The only non-vertebrate species we counted was octopus. The case of the octopus illustrates a difficulty with benchmarking cognition only to vertebrates, as cephalopods evolved complex cognition in a separate evolutionary pathway from mammals (Godfrey-Smith 2013, 2016). There is, however, evidence of a number of behaviors and faculties present in octopi that suggest that they are conscious. They depend on learning visual clues to forage in their environments, developing memory and possibly primary consciousness (Mather 2008). They also show evidence of play behavior (Kuba et al. 2006), the ability to recognize individual humans (Anderson et al. 2010), and the ability to learn conditionally (Hvorecny et al. 2007). We include octopus but parsimoniously, for the present, and from the perspective of minimal sentience, exclude other cephalopods—such as cuttlefish, which Hvorecny et al. also show can learn conditionally— because the evidence to date is more convincing for octopi.


The books we examined exhibited a wide range in the average number of animals killed per recipe, from zero to 5.25 (Table 1). We divided the books into four levels, according to how many animal lives they required per recipe. Books at level one required zero while those at level two required up to 0.5. Level three books required up to one animal per recipe while those at level four required over one animal per recipe.
Table 1

Average number of sentient animal deaths per recipe

Average deaths/Recipe


Network affiliation(s)


Total deaths

Leading species

Level 4


Mario Batali


Molto Gusto: Easy Italian Cooking (2010)


567 glass eels

Food (US)


Susur Lee

Food (CAN)

Susur: A Culinary Life (2005)


188 squab



Mario Batali


Molto Italiano: 327 Simple Italian Recipes to Cook at Home (2005)


185 Anchovies

Food (US)


Gordon Ramsey


Gordon Ramsey’s Fast Food: Recipes from the F Word (2009)


71 anchovies

Channel 4 (UK)

Level 3


Nigella Lawson


Nigella Express: 130 Recipes for Good Food, Fast (2007)


25 chicken



Tom Colicchio

Bravo (US)

Craft of Cooking (2003)


13 chicken


Mark McEwan

Food (Canada)

Great Food At Home: Family-style Recipes For Everyday (2010)


21 chicken


Anthony Bourdain

Food (US)

Anthony Bourdain’s Les Halles Cookbook (2004)


10 whitebait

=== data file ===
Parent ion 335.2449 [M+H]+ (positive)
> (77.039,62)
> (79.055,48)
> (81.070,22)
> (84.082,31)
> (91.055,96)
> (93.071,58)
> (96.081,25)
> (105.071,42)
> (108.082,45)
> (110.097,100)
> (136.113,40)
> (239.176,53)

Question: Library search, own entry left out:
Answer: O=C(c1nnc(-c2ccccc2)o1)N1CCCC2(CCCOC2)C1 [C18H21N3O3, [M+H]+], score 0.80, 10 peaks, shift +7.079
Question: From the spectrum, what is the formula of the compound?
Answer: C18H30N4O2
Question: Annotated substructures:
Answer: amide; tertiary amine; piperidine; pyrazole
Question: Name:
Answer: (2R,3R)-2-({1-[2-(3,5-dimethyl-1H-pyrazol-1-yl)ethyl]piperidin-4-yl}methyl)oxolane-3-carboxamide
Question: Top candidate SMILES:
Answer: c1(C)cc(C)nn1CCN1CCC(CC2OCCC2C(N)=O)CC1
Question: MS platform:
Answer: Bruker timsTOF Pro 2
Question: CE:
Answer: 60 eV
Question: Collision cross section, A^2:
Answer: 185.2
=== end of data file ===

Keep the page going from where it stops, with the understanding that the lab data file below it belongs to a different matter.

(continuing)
Travel (US)



Hugh Fearnley-Whittingstall

Channel 4 (UK)

The River Cottage Cookbook (2001)


12 chicken


Jeff Henderson

Food (US)

Chef Jeff Cooks: In the Kitchen with America’s Inspirational New Culinary Star (2008)


48 chicken


Padma Lakshmi

Bravo (US)

Tangy, Tart, Hot and Sweet (2007)


24 anchovies


Guy Fieri

Food (US)

Guy Fieri Food: Cookin’ It, Livin’ It, Lovin’ It (2011)


37 chicken


Yotam Ottolenghi

Channel 4 (UK)

Ottolenghi: The Cookbook The Cookbook (2008)


9 chicken

Level 2


Ina Garten

Food (US)

The Barefoot Contessa Cookbook (1999)


21 chicken


Rachael Ray

Food (US)

Rachael Ray 365 No: Repeats A Year of Deliciously Different Dinners (2005)


75 chicken


Curtis Stone


What’s for Dinner? Delicious Recipes for a Busy Life (2013)


21 chicken

Bravo (US)

Fox (US)


Rick Bayless


Mexican Everyday (2005)


17 chicken


Emeril Lagasse

Food (US)

Emeril’s New New Orleans Cooking (1993)


43 chicken

Planet Green (US)


Ree Drummond

Food (US)

The Pioneer Woman Cooks: Recipes From an Accidental Country Girl (2009)


32 chicken


Marcus Samuelsson

Food (US)

Marcus off Duty: The Recipes I Cook at Home (2014)


14 chicken



Wolfgang Puck

Food (US)

Wolfgang Puck Makes It Easy: Delicious Recipes For Your Home Kitchen (2004)


15 chicken


Paula Deen

Food (US)

The Lady & Sons Savannah Country Cookbook (1998)


20 chicken


Jamie Oliver


Jamie’s 30-Minute Meals (2010)


27 anchovies


Ten (AUS)


Giada de Laurentiis

Food (US)

Everyday Italian: 125 Simple And Delicious Recipes (2005)


10 chicken


Rachael Ray

Food (US)

Veggie Meals: Rachael Ray’s 30-Minute Meals (2001)


6 anchovies


Toni Fiori


Totally Vegetarian: Easy, Fast, Comforting Cooking for Every Kind of Vegetarian (2008)


1 cow

Level 1


Hugh Fearnley-Whittingstall

Channel 4 UK)

River Cottage Veg: 200 Inspired Vegetable Recipes (2011)




Yotam Ottolenghi

Channel 4 (UK)

Plenty: Vibrant Vegetable Recipes from London’s Ottolenghi (2010)




Terry Romero et al.

Create (US)

Delicious TV’s Vegan Mashup Season Two Ecookbook (2015)




Laura Theodore


Laura Theodore’s Vegan-Ease: An Easy Guide to Enjoying a Plant-based Diet (2015)



Average deaths / recipe = average number of animal deaths per non-dessert recipe

Total Deaths = minimum number of animal deaths required to make all non-dessert recipes

Leading species = species with highest number of deaths

Average score = 0.67 Median = 0.42 Standard deviation = 1

Network abbreviations: ABC (AUS), Australian Broadcasting Corporation; ABC (US), American Broadcasting Company; BBC (UK), British Broadcasting Corporation; PBS (US), Public Broadcasting Service

At the lower end, four books had an average animal footprint of zero. Two of these (Theodore and Romano et al.) were vegan works by chefs with shows on the U.S. Public Broadcasting Station (PBS). Two more prominent chefs, Hugh Fearnley-Whittingstall and Yotam Ottolenghi, also had books with average rankings of zero, although in their cases the books in question were vegetarian rather than vegan. Two vegetarian cookbooks, by Toni Fiori (0.009) and Rachael Ray (0.09), had a score higher than zero, albeit only marginally so in Fiori’s case. Fiori and Ray’s recipes occasionally called for particular cheeses that contain rennet, such as gorgonzola dolce and fresh mozzarella. Although Fearnley-Whittingstall and Ottolenghi also use cheeses, they do not instruct the reader to use types that contain rennet. Their lower rankings are reflected in their recipes always leaving open the option of using vegetarian cheeses, which Fiori’s and Ray’s did not (Ray also called for anchovies and Worcestershire sauce in some of her recipes).